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Daniel Casey: Stay loyal to yourself and to your team.

Daniel Casey: Stay loyal to yourself and to your team.

One of the best parts about running a company serving jiu-jitsu players is the incredible stories we hear from our customers.

We love Daniel's story because of his undeniable strong will to overcome struggles in life and his career serving his country, finding solace through BJJ. 

Gold BJJ- Daniel Casey

Daniel Casey

San Francisco, CA. Purple Belt.

Why did you first get into jiu-jitsu?

I was in the Marine Corps and grappling was a part of the Marine Corps Martial Arts Program. I had a really bad supervisor that liked to prey on junior Marines and one day, we were made to spar against each other. I sunk in a rear naked choke. It was a super powerful feeling to make him tap out because he was bigger and stronger.

I was later stationed in Iraq and a few blue belts offered to teach some moves to anyone who wanted to learn. I got hooked and when I was rolling I would forget that I was in Iraq. I later returned to my duty station in Japan, but couldn't find a no-gi school. I thought the gi looked like pajamas and I was watching a lot of UFC. I was hesitant to try gi.

I walked into Axis Jiu Jitsu in Fukuoka and they convinced me to put on a gi. I was immediately re-humbled by Jiu Jitsu and left that class and immediately bought a gi. I found Jiu Jitsu required total focus and no matter what I was dealing with in my life. Iraq, unemployment, work and relationship problems have all been pushed to the side once I put my gi on, tie my belt, and step on the mat.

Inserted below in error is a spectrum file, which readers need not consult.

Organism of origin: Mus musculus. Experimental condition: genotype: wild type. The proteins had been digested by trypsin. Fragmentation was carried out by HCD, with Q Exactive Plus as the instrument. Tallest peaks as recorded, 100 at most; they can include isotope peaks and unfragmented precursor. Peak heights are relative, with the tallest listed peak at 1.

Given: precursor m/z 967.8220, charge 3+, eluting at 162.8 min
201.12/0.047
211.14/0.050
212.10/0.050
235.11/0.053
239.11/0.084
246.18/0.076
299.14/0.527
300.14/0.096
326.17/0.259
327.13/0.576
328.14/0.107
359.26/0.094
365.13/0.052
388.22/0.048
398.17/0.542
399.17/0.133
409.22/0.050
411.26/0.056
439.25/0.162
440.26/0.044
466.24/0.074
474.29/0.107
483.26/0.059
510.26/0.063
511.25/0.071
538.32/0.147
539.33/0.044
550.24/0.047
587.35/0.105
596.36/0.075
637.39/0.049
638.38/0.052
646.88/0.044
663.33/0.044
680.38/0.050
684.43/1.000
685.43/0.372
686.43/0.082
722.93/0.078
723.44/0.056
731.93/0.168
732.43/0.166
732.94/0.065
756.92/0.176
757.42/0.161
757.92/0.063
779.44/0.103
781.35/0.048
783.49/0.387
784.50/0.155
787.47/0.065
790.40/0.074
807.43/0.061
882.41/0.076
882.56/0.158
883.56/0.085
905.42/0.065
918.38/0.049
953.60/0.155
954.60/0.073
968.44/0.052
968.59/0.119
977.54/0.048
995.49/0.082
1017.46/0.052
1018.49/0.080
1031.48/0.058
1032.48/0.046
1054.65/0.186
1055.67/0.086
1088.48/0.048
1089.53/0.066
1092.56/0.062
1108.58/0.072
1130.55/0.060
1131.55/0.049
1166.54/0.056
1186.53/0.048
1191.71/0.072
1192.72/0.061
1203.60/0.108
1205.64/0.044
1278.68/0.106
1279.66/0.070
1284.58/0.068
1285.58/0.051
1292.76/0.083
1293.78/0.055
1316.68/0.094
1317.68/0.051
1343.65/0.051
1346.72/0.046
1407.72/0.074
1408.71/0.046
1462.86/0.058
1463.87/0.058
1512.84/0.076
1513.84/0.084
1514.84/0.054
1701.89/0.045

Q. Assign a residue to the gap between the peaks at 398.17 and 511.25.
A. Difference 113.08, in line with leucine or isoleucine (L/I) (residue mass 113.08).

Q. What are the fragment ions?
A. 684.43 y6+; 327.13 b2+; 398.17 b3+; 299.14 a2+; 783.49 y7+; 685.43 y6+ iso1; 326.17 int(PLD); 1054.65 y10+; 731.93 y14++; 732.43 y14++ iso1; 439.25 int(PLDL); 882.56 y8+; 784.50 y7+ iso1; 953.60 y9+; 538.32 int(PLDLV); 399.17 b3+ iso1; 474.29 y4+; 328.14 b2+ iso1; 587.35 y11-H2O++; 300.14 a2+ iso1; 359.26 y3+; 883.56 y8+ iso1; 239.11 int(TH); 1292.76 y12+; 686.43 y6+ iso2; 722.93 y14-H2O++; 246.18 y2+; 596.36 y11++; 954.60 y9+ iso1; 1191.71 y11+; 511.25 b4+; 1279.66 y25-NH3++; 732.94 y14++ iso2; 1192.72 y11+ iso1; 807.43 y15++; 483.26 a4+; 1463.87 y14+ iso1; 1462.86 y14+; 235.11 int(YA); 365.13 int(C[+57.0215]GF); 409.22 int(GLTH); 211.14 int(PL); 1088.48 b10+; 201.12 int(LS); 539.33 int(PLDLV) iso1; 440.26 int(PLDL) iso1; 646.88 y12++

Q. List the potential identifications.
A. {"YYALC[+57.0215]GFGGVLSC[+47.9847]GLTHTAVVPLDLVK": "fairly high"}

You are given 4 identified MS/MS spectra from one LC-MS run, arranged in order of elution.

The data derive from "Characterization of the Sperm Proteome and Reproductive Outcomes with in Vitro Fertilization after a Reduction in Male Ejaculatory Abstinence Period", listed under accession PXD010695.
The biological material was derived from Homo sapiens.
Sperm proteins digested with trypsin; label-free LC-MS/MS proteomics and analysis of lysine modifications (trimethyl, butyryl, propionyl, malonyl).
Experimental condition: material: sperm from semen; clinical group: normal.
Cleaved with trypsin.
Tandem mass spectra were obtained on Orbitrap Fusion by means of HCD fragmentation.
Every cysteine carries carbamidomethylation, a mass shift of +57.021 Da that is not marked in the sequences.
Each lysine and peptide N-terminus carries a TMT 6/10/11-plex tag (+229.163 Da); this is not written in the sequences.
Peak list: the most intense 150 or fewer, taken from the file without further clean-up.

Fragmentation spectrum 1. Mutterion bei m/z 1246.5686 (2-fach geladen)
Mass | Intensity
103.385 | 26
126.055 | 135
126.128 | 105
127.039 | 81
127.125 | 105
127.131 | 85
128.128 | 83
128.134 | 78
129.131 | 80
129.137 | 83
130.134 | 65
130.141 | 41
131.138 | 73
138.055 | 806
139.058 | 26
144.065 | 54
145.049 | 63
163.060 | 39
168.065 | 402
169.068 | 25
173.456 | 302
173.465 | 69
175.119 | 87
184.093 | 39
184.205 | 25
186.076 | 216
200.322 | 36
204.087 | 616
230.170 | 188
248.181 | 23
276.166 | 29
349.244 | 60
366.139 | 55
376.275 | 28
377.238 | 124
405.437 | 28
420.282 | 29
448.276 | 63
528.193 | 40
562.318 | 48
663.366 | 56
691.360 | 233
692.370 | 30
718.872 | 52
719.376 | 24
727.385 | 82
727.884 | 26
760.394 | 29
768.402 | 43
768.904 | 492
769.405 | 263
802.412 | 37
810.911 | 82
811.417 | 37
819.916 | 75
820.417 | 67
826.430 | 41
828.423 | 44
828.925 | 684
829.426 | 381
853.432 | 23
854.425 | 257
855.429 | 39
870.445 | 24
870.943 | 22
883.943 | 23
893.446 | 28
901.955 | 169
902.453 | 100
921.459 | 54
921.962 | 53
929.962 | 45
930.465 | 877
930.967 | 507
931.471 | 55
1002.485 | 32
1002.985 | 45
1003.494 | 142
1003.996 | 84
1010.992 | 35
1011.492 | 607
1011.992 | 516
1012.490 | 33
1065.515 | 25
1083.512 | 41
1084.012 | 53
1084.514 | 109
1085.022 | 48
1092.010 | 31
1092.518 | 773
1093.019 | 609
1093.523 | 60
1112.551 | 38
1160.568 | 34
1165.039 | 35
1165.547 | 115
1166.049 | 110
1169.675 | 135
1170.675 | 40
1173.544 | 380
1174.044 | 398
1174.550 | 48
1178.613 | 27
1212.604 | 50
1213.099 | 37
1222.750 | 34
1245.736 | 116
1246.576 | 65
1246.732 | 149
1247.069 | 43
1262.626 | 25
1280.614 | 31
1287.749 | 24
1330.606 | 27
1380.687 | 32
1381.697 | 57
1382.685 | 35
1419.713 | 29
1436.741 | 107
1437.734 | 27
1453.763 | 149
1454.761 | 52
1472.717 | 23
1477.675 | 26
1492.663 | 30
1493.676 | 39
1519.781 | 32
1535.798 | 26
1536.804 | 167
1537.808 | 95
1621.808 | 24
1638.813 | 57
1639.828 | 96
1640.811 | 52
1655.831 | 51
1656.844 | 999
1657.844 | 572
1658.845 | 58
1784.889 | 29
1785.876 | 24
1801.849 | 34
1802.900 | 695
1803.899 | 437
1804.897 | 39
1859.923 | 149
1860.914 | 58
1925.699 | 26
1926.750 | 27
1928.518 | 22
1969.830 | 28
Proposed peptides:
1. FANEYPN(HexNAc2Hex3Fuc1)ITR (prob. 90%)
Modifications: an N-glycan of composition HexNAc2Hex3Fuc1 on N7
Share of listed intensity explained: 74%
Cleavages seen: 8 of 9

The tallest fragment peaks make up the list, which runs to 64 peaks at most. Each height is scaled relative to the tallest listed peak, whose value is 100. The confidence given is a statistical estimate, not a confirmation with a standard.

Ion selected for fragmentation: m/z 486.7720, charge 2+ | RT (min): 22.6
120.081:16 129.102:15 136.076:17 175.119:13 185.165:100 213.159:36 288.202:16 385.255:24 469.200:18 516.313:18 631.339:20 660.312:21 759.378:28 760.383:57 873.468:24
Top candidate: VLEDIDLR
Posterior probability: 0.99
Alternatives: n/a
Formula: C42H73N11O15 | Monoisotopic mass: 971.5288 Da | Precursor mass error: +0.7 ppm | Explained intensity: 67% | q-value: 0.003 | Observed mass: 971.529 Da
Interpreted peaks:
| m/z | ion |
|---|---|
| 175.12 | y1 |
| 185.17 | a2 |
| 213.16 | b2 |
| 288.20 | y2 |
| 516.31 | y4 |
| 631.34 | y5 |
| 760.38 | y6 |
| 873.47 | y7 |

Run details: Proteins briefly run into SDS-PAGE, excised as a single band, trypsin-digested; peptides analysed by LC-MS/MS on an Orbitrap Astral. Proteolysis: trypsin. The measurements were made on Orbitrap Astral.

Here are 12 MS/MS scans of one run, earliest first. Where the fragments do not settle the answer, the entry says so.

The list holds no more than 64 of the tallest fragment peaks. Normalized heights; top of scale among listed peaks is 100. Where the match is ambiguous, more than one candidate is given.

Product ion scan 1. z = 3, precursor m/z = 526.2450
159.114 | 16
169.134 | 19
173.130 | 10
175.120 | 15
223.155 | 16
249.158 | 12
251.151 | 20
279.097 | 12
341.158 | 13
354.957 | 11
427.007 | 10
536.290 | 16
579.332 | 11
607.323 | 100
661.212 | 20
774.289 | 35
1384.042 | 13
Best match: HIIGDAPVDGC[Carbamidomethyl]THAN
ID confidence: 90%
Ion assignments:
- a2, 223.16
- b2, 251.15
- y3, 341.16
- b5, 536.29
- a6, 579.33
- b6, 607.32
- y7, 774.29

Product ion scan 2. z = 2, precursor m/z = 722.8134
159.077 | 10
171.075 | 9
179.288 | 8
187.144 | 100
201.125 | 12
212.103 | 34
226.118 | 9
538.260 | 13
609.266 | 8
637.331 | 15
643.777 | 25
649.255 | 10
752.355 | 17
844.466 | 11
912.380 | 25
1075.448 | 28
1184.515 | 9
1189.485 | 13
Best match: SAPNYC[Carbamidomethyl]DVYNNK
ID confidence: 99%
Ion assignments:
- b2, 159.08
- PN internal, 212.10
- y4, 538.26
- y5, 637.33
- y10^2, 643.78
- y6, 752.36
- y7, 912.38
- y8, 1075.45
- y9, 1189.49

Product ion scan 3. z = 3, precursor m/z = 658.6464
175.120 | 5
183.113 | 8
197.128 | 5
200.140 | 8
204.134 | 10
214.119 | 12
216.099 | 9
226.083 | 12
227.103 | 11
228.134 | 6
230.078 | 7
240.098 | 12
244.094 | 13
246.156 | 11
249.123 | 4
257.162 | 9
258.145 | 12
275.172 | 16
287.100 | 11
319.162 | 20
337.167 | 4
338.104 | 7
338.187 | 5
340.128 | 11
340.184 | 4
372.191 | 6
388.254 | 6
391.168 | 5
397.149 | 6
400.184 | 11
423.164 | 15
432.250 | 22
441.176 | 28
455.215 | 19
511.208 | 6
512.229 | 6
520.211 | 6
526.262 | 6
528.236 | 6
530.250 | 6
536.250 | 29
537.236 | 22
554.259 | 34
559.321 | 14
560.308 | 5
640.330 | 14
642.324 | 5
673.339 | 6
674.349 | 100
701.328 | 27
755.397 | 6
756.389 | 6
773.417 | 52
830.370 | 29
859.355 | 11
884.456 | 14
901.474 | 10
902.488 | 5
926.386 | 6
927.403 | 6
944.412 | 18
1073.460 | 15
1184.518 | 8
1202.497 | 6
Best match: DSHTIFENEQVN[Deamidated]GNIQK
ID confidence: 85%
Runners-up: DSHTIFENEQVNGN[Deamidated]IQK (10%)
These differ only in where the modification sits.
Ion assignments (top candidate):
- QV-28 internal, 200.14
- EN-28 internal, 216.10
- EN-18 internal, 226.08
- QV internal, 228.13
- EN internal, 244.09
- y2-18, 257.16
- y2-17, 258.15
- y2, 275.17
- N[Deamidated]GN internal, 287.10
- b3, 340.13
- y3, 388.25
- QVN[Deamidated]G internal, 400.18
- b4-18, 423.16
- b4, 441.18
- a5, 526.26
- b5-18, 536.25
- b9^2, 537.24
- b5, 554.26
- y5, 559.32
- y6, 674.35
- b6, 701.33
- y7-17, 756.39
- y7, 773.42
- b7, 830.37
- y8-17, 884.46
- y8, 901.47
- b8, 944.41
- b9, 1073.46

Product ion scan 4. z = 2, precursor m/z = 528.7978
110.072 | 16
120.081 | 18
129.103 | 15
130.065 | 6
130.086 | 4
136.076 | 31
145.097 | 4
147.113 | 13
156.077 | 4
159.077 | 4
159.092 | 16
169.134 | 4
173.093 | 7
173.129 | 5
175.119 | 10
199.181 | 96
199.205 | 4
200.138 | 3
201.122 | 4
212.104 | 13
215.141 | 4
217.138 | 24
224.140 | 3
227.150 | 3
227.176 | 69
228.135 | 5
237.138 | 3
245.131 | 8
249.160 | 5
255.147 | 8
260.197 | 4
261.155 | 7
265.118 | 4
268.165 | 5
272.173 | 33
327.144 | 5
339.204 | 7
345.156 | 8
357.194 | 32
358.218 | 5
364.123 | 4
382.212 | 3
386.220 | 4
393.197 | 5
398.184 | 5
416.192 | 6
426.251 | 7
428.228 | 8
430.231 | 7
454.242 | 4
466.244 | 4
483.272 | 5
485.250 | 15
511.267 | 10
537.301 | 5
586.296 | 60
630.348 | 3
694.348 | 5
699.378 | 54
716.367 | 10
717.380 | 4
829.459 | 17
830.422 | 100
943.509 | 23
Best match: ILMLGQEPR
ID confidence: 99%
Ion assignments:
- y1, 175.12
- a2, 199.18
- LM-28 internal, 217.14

I have found improved mental focus and resilience through Jiu Jitsu. I feel it's great tool for military and law enforcement to not only enhance combat skills, but to deal with mental problems.

What has been the biggest obstacle in your journey and how have you overcome it?

Life gets in the way. For me, I was an active duty Marine when I first started Jiu Jitsu and I was trying to get my bachelors degree. I'm now employed as a police officer and work long hours while trying to balance being a new father.

I've been able to over come these obstacles by viewing Jiu Jitsu as lifestyle and not just a workout. I've had injuries that required surgery. I've had to battle back and that's how I found Gold BJJ finger tape. I won't step on the mat without taping my fingers.

Tell us about your best (or worst) submission story.

I recently competed at US open in NorCal. It was a 5 minute match. I was up on points, but was able to pass, take my opponents back and submit him with 10 seconds left with a modified bow and arrow choke I had just learned that week.

My coaches, my wife and my son were there. It was a very proud moment. I got submitted my next match with a kimura. I got third in the tournament. It was a very good experience and felt great to get on the podium.

Share one piece of advice you have for our community.

Stay consistent. Jiu Jitsu is a long journey & just like any long journey the road isn't always easy. Sometimes there are some up hill battles, injuries, and other bumps in the road.

Stay loyal to yourself and to your team. Egos kill. Jiu Jitsu is not just about getting submissions, but about the relationships you build in the academy. Your team becomes an extended family and may not be perfect, but still family.